Neither can the market become the sole arbiter of excellence.
A substantial part of the blame lies with teachers: they have pandered to furthering mindless representation of ideologies, fashions, notions of political correctness and populism.
In other words, they have simulated what politicians and demagogues do best.
In times of crisis they have resorted to taking help of politicians and political parties rather than sorting contentious issues within the confines of their institutions.
Moreover, higher education has survived too long on the empty rhetoric of ‘ nation building’, an abstraction open to multiple interpretations and political interventions. This is so especially when what constitutes the nation and its interests are susceptible to ideological and political interpretations.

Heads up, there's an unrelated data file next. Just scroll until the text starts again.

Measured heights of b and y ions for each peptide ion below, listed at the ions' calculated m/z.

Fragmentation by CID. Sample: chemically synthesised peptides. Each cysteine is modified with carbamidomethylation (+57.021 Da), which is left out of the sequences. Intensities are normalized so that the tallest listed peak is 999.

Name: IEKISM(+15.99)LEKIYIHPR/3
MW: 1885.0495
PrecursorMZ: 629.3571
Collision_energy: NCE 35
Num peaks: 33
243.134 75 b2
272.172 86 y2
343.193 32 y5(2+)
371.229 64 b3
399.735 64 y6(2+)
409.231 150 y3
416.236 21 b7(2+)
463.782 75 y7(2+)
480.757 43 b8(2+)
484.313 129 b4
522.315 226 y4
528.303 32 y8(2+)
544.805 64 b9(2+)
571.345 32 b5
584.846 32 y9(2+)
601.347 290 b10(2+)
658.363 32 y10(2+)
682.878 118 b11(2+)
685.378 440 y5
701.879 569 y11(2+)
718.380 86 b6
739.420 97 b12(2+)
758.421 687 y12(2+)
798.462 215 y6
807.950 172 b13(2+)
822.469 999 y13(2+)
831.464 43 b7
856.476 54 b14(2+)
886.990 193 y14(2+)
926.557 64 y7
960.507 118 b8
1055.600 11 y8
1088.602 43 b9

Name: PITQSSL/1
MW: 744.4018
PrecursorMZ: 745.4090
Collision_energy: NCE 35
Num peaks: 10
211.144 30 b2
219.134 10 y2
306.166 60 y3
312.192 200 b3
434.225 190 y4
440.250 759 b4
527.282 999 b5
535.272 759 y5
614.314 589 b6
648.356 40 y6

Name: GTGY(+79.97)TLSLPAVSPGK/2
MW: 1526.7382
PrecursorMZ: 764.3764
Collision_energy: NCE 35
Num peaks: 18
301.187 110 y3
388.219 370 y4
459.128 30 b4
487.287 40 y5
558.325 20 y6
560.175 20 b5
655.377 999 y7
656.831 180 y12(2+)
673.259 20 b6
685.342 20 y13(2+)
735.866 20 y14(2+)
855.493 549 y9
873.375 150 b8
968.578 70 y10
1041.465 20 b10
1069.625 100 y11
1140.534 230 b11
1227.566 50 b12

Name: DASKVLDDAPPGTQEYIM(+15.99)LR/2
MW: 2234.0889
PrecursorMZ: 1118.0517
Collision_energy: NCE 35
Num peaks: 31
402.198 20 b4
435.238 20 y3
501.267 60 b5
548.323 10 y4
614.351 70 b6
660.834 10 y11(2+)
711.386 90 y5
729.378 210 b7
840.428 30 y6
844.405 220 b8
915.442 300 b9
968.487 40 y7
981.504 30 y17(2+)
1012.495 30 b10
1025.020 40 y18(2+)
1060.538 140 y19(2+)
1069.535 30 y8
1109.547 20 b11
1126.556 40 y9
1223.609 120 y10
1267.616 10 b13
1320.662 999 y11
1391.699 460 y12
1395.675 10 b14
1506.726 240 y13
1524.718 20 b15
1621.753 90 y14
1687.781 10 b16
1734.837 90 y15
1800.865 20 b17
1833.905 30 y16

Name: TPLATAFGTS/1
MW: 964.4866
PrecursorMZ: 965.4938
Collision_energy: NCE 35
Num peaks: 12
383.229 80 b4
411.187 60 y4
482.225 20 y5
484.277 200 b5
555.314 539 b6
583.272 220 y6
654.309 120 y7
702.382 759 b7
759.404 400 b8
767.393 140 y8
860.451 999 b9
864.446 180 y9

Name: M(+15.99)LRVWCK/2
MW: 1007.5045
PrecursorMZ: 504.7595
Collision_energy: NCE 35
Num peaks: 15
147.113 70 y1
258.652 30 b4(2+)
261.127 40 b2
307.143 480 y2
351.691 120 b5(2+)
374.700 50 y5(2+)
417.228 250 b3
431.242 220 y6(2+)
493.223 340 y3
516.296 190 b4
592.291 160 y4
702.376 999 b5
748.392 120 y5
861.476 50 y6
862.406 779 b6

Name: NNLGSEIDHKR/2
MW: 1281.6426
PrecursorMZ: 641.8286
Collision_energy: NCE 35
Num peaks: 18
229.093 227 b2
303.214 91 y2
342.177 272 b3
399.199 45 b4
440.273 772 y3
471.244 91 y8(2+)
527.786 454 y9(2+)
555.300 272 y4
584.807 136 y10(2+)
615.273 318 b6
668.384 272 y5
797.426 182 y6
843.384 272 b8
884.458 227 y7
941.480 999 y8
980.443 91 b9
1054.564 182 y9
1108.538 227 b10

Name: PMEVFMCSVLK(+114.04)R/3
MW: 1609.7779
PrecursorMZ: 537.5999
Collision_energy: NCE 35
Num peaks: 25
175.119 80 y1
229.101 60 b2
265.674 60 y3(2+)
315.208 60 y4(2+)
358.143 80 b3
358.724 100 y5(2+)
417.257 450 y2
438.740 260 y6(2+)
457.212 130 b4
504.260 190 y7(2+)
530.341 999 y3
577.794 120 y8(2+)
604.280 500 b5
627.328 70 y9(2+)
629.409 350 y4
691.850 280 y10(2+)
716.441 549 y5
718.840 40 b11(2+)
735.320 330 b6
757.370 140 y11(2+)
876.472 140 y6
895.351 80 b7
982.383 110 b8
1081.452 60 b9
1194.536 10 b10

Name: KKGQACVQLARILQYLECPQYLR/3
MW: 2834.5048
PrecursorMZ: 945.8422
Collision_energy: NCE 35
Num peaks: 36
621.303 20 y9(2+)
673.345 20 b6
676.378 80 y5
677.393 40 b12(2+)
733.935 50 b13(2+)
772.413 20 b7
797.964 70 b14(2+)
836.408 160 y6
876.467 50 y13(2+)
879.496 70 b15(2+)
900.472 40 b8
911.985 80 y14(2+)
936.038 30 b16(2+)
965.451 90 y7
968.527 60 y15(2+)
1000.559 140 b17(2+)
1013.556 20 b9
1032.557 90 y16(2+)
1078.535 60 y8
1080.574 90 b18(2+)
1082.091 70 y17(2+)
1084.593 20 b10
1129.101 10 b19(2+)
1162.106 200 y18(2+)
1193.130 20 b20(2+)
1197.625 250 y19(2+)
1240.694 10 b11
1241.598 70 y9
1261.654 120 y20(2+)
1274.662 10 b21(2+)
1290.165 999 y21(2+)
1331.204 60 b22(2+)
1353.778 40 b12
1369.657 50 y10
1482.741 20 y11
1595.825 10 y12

The way teachers treat students, especially in the realm of higher education, is part of the problem. A misplaced paternalism exists where, instead, there ought to be friendship and partnership.
Teachers and policymakers continue to treat students reaching postgraduate studies as children who need to be led, guided, and protected from what they consider as dangerous trends. Instead of showing the way to intellectual freedom, students are told to be careful of things that might harm their intellects and, in turn, harm the nation.
Our collective insecurity as a nation and our valorisation of smug mediocrity in the name of the nation’s interests turns students from free individuals to slaves. Denying access to a certain kind of literature is, in fact, the modern manifestation of caste elitism, where some texts are denied access because of a higher reason prevailing, which denies that access. If literature of all sorts is available, the students would be able to make their minds up about what to them would be the most tenable and convincing argument.